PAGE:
And while Jones is puzzled by Hollywood’s seeming aversion to synchronicity and sync themes, he does point to the recent Room 237 documentary (reviewed here) about theories regarding the true messages in The Shining.”

--END--

So, 49 days after I posted those words, I have my own sync involving the same scene and all having to do with weather phenomena. And I should note that Jones also has a new book out (he was kind enough to give me an autographed copy) which is called Accidental Initiations: The Kabbalistic Tree of Olympia, now out on Sync Book Press.

I dwell on the number “49” and think about its numerological significance. Syncing with my recent commentary on Twin Peaks and Agent Dale Cooper’s fascination with “rocks and bottles” and “The Tibetan Method,” I think about the Tibetan Book of the Dead and how it has been coming up a lot lately, including in my upcoming book on the music of 1966 and references to The Beatles' "Tomorrow Never Knows." Indeed.

From the Encyclopedia Britannica: “The Vajrayana (TantricBuddhism that emerged in Central Asia and particularly in Tibet developed the concept of the bardos, the intermediate or transitional states that mark an individual’s life from birth to death and rebirth. The period between death and rebirth lasts 49 days and involves three bardos. The first is the moment of death itself. The consciousness of the newly deceased becomes aware of and accepts the fact that it has recently died, and it reflects upon its past life. In the second bardo, it encounters frightening apparitions. Without an understanding that these apparitions are unreal, the consciousness becomes confused and, depending upon its karma, may be drawn into a rebirth that impedes its liberation. The third bardo is the transition into a new body.”

Again, dear reader, this takes place over the course of 49 days, according to the Tibetan Book of the Dead.

So, just as I dwelled on “49” and its meaning. I had the eerie sensation to look over at the always-wrong digital clock on the stove. It read: “9:49.” I couldn’t believe it. In military time it is “21:49.” And on a thread where the significance of “49” is discussed, several contributors note not only seeing “49” a lot, but “21:49” a lot. Remarkable!

Delving deeper I discover that in the Bible, 1 Corinthians 15: 21-49. It’s a stunning read in the context of what we are discussing here:

21 For since death came through a man, the resurrection of the dead comes also through a man. 22 For as in Adam all die, so in Christ all will be made alive. 23 But each in turn: Christ, the firstfruits; then, when he comes, those who belong to him. 24 Then the end will come, when he hands over the kingdom to God the Father after he has destroyed all dominion, authority and power. 25 For he must reign until he has put all his enemies under his feet. 26 The last enemy to be destroyed is death. 27 For he “has put everything under his feet.”[a] Now when it says that “everything” has been put under him, it is clear that this does not include God himself, who put everything under Christ. 28 When he has done this, then the Son himself will be made subject to him who put everything under him, so that God may be all in all.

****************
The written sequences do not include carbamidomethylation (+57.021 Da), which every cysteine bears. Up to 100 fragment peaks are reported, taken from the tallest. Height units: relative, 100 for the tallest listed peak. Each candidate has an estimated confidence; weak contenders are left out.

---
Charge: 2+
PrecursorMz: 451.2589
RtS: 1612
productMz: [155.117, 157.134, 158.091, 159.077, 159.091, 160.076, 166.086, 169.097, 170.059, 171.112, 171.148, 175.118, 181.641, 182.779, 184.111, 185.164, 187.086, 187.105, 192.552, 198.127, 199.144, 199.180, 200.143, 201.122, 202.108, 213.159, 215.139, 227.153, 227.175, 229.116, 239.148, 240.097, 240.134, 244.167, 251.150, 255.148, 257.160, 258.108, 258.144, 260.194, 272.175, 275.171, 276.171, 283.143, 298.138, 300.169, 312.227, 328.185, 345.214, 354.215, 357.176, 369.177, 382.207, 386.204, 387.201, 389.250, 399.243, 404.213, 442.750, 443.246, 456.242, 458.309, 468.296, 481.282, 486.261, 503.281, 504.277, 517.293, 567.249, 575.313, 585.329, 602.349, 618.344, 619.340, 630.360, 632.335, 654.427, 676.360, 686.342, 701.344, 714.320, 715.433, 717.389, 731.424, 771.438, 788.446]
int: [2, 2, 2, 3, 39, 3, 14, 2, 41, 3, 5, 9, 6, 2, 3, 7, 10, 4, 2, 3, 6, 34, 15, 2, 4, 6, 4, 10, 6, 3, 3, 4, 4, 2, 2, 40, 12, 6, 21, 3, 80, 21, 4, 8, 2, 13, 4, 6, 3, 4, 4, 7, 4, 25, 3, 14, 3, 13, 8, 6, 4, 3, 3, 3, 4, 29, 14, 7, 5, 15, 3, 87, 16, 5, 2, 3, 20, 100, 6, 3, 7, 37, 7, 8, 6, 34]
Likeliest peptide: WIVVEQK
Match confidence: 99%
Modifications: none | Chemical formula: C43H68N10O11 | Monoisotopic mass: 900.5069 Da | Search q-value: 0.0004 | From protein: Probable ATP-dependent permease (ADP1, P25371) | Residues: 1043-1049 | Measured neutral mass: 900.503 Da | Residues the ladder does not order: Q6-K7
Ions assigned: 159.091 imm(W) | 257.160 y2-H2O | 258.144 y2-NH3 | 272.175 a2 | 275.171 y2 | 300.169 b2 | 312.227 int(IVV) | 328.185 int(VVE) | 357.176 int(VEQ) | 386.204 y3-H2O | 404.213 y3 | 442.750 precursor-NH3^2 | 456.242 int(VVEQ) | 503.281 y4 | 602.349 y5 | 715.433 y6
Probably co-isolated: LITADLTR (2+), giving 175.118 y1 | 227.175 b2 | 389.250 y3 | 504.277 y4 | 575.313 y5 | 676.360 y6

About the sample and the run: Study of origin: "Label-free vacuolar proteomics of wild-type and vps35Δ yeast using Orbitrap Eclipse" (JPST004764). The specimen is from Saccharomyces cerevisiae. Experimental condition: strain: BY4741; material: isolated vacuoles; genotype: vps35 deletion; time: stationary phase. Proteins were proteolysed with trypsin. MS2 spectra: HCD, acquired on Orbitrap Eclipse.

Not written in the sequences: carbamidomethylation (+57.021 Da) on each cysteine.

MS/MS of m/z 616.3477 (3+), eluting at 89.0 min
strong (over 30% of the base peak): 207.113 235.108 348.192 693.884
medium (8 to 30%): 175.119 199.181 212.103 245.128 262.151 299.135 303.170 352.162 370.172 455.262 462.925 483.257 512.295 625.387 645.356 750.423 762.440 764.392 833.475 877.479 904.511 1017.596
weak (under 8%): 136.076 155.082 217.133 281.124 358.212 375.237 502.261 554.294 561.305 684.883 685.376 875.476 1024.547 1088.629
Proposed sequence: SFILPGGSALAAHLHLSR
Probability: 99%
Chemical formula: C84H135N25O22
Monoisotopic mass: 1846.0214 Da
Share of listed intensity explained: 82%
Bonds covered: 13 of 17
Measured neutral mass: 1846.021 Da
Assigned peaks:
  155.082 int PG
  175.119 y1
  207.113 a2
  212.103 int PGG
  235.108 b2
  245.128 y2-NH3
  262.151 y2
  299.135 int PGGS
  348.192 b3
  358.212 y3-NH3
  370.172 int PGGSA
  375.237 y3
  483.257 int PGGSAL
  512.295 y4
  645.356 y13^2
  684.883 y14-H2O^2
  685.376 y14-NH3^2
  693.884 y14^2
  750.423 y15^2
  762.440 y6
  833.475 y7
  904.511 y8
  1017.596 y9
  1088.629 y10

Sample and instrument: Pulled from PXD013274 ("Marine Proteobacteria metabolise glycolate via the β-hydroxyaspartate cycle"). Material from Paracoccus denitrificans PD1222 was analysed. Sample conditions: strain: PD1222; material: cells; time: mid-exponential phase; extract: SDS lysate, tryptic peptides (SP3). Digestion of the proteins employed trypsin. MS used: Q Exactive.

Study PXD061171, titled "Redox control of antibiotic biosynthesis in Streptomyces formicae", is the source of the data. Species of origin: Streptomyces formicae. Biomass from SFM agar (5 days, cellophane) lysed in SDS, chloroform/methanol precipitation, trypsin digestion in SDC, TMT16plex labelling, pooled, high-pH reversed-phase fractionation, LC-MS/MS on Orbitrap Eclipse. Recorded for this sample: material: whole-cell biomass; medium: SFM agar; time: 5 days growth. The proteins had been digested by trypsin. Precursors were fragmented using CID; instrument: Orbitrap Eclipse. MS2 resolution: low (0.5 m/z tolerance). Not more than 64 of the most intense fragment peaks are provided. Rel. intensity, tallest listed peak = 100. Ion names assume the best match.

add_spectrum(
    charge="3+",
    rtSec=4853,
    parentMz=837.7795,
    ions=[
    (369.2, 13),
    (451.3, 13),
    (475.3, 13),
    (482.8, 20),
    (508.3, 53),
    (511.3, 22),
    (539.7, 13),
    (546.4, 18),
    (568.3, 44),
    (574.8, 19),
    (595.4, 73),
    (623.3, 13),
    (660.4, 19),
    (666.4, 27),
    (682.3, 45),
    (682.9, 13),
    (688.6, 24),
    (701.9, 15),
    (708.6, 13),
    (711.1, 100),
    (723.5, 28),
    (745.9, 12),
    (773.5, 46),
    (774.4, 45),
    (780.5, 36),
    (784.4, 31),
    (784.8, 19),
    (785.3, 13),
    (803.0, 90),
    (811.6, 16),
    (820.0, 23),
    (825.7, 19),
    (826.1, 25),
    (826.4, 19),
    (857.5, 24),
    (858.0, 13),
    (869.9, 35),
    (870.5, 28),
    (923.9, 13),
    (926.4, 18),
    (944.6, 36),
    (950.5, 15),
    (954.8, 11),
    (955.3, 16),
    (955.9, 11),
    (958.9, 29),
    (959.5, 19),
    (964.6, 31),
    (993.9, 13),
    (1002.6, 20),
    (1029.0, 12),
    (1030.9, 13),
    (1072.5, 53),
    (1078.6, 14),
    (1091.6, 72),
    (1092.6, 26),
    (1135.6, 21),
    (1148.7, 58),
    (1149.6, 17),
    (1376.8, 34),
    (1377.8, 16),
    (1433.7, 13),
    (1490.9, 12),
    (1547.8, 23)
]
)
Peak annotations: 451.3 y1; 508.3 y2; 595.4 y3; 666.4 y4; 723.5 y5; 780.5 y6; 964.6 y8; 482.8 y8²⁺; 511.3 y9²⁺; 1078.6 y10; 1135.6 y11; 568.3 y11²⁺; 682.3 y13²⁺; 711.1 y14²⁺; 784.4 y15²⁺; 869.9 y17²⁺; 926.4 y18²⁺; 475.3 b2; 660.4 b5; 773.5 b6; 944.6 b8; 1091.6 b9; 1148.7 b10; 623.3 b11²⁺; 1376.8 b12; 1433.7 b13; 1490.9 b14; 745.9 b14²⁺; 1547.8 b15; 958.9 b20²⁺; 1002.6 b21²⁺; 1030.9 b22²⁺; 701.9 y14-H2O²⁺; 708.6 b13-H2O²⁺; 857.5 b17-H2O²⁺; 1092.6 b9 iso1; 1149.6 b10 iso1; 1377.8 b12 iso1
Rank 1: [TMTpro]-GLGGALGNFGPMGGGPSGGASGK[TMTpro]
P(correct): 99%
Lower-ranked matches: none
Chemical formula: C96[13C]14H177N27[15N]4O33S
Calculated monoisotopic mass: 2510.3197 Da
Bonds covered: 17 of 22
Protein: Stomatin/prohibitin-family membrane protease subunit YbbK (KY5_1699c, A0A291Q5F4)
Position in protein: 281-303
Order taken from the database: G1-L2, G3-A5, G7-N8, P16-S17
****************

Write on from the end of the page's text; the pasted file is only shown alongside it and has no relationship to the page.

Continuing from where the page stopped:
29 Now if there is no resurrection, what will those do who are baptized for the dead? If the dead are not raised at all, why are people baptized for them? 30 And as for us, why do we endanger ourselves every hour? 31 I face death every day—yes, just as surely as I boast about you in Christ Jesus our Lord. 32 If I fought wild beasts in Ephesus with no more than human hopes, what have I gained? If the dead are not raised,

“Let us eat and drink,
    for tomorrow we die.”[b]

33 Do not be misled: “Bad company corrupts good character.”[c] 34 Come back to your senses as you ought, and stop sinning; for there are some who are ignorant of God—I say this to your shame.

The Resurrection Body

35 But someone will ask, “How are the dead raised? With what kind of body will they come?” 36 How foolish! What you sow does not come to life unless it dies. 37 When you sow, you do not plant the body that will be, but just a seed, perhaps of wheat or of something else. 38 But God gives it a body as he has determined, and to each kind of seed he gives its own body. 39 Not all flesh is the same: People have one kind of flesh, animals have another, birds another and fish another. 40 There are also heavenly bodies and there are earthly bodies; but the splendor of the heavenly bodies is one kind, and the splendor of the earthly bodies is another. 41 The sun has one kind of splendor, the moon another and the stars another; and star differs from star in splendor.

42 So will it be with the resurrection of the dead. The body that is sown is perishable, it is raised imperishable; 43 it is sown in dishonor, it is raised in glory; it is sown in weakness, it is raised in power; 44 it is sown a natural body, it is raised a spiritual body.

If there is a natural body, there is also a spiritual body. 45 So it is written: “The first man Adam became a living being”[d]; the last Adam, a life-giving spirit. 46 The spiritual did not come first, but the natural, and after that the spiritual. 47 The first man was of the dust of the earth; the second man is of heaven. 48 As was the earthly man, so are those who are of the earth; and as is the heavenly man, so also are those who are of heaven. 49 And just as we have borne the image of the earthly man, so shall we[e] bear the image of the heavenly man.

21:49, eh? 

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Andrew W. Griffin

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Andrew W. Griffin received his Bachelor of Science in Journalism from...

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About Red Dirt Report

Red Dirt Report was launched July 4, 2007 as an independent news website covering all manner of news, culture, entertainment and lifestyle stories that affect and interest Oklahoma readers and readers outside of our state. Our mission is to educate, promote civic engagement and discourse on public policy, government and politics. Our experienced journalists provided balanced in-depth coverage of news stories that affect Oklahomans. Our opinion/editorial stories come from a wide range of political view points. We carry out our mission by reporting, writing, and posting news and information. read more